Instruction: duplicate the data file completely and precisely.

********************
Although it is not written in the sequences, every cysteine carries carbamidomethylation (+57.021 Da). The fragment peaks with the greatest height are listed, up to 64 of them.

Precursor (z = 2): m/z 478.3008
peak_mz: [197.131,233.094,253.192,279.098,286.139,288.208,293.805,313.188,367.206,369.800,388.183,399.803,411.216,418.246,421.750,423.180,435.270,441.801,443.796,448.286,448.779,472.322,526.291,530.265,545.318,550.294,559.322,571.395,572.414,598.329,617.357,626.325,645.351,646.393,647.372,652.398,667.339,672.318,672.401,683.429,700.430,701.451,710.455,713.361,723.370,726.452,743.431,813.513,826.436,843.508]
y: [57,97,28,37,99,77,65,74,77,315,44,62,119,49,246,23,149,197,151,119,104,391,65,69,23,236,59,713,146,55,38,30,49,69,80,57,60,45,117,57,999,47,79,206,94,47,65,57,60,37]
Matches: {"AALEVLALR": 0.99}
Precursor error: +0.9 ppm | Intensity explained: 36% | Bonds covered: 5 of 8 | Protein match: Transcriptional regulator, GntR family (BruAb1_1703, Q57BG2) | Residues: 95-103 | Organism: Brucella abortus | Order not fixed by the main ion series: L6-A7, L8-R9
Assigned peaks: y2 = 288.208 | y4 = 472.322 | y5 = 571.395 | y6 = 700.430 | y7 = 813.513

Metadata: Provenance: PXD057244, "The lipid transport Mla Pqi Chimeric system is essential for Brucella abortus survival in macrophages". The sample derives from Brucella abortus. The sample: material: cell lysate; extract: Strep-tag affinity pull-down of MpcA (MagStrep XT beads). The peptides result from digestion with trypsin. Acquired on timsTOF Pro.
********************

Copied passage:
Although it is not written in the sequences, every cysteine carries carbamidomethylation (+57.021 Da). The fragment peaks with the greatest height are listed, up to 64 of them.

Precursor (z = 2): m/z 478.3008
peak_mz: [197.131,233.094,253.192,279.098,286.139,288.208,293.805,313.188,367.206,369.800,388.183,399.803,411.216,418.246,421.750,423.180,435.270,441.801,443.796,448.286,448.779,472.322,526.291,530.265,545.318,550.294,559.322,571.395,572.414,598.329,617.357,626.325,645.351,646.393,647.372,652.398,667.339,672.318,672.401,683.429,700.430,701.451,710.455,713.361,723.370,726.452,743.431,813.513,826.436,843.508]
y: [57,97,28,37,99,77,65,74,77,315,44,62,119,49,246,23,149,197,151,119,104,391,65,69,23,236,59,713,146,55,38,30,49,69,80,57,60,45,117,57,999,47,79,206,94,47,65,57,60,37]
Matches: {"AALEVLALR": 0.99}
Precursor error: +0.9 ppm | Intensity explained: 36% | Bonds covered: 5 of 8 | Protein match: Transcriptional regulator, GntR family (BruAb1_1703, Q57BG2) | Residues: 95-103 | Organism: Brucella abortus | Order not fixed by the main ion series: L6-A7, L8-R9
Assigned peaks: y2 = 288.208 | y4 = 472.322 | y5 = 571.395 | y6 = 700.430 | y7 = 813.513

Metadata: Provenance: PXD057244, "The lipid transport Mla Pqi Chimeric system is essential for Brucella abortus survival in macrophages". The sample derives from Brucella abortus. The sample: material: cell lysate; extract: Strep-tag affinity pull-down of MpcA (MagStrep XT beads). The peptides result from digestion with trypsin. Acquired on timsTOF Pro.